China officials ordered to give 10 days' advance warning for weddings... and funerals
Guangdong discipline authority's blessing required for major family occasions, as ostentatious weddings become top austerity crime
Civil servants in Guangdong are now required to seek the anti-graft authority’s approval before holding weddings or funerals and to disclose how much they would spend for these events.
The Provincial Commission for Discipline Inspection’s latest directive on Tuesday is part of efforts to clamp down on extravagance among party cadres, the Legal Daily and the Guangdong newspaper New Express Daily reported.
Officials from the lowest to highest rank – including village chiefs, must now report plans for major family occasions 10 working days in advance, the reports said.
They must also declare their expenditures on such events in an annual report, and prohibit fellow public servants from attending.
The directives came the same day that the Central Commission for Discipline Inspection, the national anti-graft body, named 183 officials who were recently investigated for allegedly violating the eight-point directive against ostentation and bureaucratic red tape, announced by President Xi Jinping in 2012.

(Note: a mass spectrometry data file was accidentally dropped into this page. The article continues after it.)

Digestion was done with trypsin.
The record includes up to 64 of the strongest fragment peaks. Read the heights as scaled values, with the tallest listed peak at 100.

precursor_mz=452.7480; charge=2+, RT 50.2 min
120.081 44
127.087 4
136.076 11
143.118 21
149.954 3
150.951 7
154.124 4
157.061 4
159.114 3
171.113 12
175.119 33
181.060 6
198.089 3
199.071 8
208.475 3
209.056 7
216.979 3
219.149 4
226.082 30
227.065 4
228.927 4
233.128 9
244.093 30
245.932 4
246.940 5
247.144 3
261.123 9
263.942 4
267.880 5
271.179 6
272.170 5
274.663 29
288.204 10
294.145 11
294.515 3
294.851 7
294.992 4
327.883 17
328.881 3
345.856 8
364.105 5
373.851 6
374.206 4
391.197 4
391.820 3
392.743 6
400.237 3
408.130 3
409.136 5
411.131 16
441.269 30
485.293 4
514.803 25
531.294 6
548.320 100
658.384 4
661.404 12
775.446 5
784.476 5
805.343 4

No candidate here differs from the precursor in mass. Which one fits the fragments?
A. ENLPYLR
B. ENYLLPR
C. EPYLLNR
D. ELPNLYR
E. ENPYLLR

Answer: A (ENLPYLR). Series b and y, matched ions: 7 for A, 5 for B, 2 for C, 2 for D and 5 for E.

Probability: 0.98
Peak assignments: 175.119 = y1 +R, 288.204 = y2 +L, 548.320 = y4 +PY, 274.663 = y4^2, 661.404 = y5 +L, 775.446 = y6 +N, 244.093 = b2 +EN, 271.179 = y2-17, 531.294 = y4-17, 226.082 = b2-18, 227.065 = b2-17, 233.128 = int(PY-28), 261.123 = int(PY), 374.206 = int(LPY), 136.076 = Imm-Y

Lavish weddings accounted for around 17 per cent of the cases, surpassing the abuse of government cars as the major source of extravagance, The Beijing News reported.
Among the officials charged were a discipline inspector from Beijing who spent 40,000 yuan (HK$50,300) on his daughter’s 26-table wedding banquet and a village party chief from Guangdong who pocketed 37,000 yuan in cash meant as gifts for his son’s wedding.
The commission’s guidelines also listed “four no’s”: no work-related guests, no accepting gifts and cash from work-related persons, no use of public funds, and no lavish ceremonies.
Officials who fail to comply will face “violation of party discipline” charges, it said.
Xi has launched austerity drives as part of wider efforts to clean up the bureaucracy and eradicate corruption.
The so-called “eight rules” include strictly regulating spending for celebrations, seminars and ceremonies; economically planning foreign trips; cutting down on printing official documents; and using government cars only for official purposes.